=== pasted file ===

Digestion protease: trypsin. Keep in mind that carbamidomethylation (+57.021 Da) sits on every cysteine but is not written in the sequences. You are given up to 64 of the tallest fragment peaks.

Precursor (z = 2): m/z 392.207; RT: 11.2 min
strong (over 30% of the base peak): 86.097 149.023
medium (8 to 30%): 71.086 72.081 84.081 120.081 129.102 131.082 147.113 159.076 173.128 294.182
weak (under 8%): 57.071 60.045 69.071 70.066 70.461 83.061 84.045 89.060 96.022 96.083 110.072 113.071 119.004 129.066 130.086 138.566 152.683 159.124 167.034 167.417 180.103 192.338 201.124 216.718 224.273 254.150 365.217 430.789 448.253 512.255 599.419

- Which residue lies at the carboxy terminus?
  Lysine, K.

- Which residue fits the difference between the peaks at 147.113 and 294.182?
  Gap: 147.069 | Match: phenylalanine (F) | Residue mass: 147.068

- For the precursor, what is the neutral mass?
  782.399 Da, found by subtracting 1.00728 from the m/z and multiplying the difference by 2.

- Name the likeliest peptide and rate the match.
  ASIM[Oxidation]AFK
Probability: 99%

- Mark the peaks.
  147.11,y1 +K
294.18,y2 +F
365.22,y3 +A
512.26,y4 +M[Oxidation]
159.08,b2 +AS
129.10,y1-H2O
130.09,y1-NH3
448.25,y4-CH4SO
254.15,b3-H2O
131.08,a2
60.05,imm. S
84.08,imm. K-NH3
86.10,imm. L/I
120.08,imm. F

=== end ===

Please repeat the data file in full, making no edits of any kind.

Digestion protease: trypsin. Keep in mind that carbamidomethylation (+57.021 Da) sits on every cysteine but is not written in the sequences. You are given up to 64 of the tallest fragment peaks.

Precursor (z = 2): m/z 392.207; RT: 11.2 min
strong (over 30% of the base peak): 86.097 149.023
medium (8 to 30%): 71.086 72.081 84.081 120.081 129.102 131.082 147.113 159.076 173.128 294.182
weak (under 8%): 57.071 60.045 69.071 70.066 70.461 83.061 84.045 89.060 96.022 96.083 110.072 113.071 119.004 129.066 130.086 138.566 152.683 159.124 167.034 167.417 180.103 192.338 201.124 216.718 224.273 254.150 365.217 430.789 448.253 512.255 599.419

- Which residue lies at the carboxy terminus?
  Lysine, K.

- Which residue fits the difference between the peaks at 147.113 and 294.182?
  Gap: 147.069 | Match: phenylalanine (F) | Residue mass: 147.068

- For the precursor, what is the neutral mass?
  782.399 Da, found by subtracting 1.00728 from the m/z and multiplying the difference by 2.

- Name the likeliest peptide and rate the match.
  ASIM[Oxidation]AFK
Probability: 99%

- Mark the peaks.
  147.11,y1 +K
294.18,y2 +F
365.22,y3 +A
512.26,y4 +M[Oxidation]
159.08,b2 +AS
129.10,y1-H2O
130.09,y1-NH3
448.25,y4-CH4SO
254.15,b3-H2O
131.08,a2
60.05,imm. S
84.08,imm. K-NH3
86.10,imm. L/I
120.08,imm. F